Vigil held for girl, 8, killed in rival gang crossfire; Little Village asks for mental health clinic

CHICAGO (WLS) -- Many gathered at the Little Village corner Saturday where 8-year-old Melissa Ortega lost her life one week ago.

"You know, it's really emotional because as much as we want to be here to support, we really don't want to be here," said Delilah Martinez, with the Mural Movement.

The community sang a song of sorrow, not only through music, but cheers and chanting as well. People made their voices heard as they marched down 26th Street toward Pulaski Avenue where the little girl was killed in the crossfire between rival gang members as she walked with her mother.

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"This affects me in many ways because this affects my community," Martinez said. "My family is from Little Village and from Pilsen, and I could just imagine if this was my daughter, or my cousin or my little sister."

Martinez said they plan to create a mural for Ortega near where she was fatally shot as her mother tried taking cover from gunfire.

The young girl had recently moved to Chicago a few months earlier from Mexico.

The community is now crying out as they demand better for their families.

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Chicago Police Supt. David Brown and Cook County State's Attorney Kim Foxx discuss murder charges filed in the Little Village shooting death of 8-year-old Melissa Ortega.

"The community showing up here today even though it's not summer, it proves that we have a heart," said one woman. "It proves that there is hope and faith and that we can stop this violence. We need more opportunities for our youth. We need music, we need dance."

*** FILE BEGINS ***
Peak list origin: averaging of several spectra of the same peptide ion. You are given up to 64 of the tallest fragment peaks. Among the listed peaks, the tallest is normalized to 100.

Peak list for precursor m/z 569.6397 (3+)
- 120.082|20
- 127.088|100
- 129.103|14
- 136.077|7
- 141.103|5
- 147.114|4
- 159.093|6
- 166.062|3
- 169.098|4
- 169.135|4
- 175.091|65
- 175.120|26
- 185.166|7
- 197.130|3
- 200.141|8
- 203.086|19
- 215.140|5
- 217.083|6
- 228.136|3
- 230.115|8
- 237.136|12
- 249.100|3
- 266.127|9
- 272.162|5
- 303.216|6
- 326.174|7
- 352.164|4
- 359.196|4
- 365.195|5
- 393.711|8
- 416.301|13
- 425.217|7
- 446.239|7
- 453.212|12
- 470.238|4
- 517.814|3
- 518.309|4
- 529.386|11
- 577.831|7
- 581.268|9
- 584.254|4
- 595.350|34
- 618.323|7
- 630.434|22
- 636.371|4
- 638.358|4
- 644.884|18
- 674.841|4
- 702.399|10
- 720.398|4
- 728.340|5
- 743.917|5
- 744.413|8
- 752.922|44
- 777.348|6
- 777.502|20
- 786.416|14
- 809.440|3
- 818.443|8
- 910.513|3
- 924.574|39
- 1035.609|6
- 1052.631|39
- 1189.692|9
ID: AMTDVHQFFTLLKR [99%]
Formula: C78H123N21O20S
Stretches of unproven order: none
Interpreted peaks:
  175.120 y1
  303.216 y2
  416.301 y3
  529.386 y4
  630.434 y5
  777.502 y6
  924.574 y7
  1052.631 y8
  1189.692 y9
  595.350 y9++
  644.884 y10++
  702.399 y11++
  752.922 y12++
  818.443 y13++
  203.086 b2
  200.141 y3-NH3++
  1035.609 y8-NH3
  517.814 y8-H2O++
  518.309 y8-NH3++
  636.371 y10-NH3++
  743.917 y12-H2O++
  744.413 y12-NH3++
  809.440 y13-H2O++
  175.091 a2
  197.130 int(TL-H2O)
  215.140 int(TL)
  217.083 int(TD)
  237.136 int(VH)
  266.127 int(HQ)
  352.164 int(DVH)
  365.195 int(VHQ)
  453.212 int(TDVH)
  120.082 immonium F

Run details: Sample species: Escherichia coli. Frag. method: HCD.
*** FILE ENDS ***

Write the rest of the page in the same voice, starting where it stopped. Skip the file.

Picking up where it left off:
"We are tired of this. We are out here and getting shot at," said one man who came to support the community effort. "I got a bullet right here, and a bunch of these guys out here have bullet holes. And there's no change."

One of the demands the Little Village Community Council is asking for is a mental health clinic in the neighborhood, saying their community desperately needs a free resource to combat the trauma so often experienced.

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"Generations after generations of violence, the individual is traumatized. From the aggressor to the victim, they're both traumatized," said Baltazar Enriquez, Little Village Community Council president.

A 16-year-old boy is one of two now charged in the young girl's murder.

"Somebody that killed her was 16 and 27. They too are a victim of the system," Martinez said. "We just need to do better all-around for our youth."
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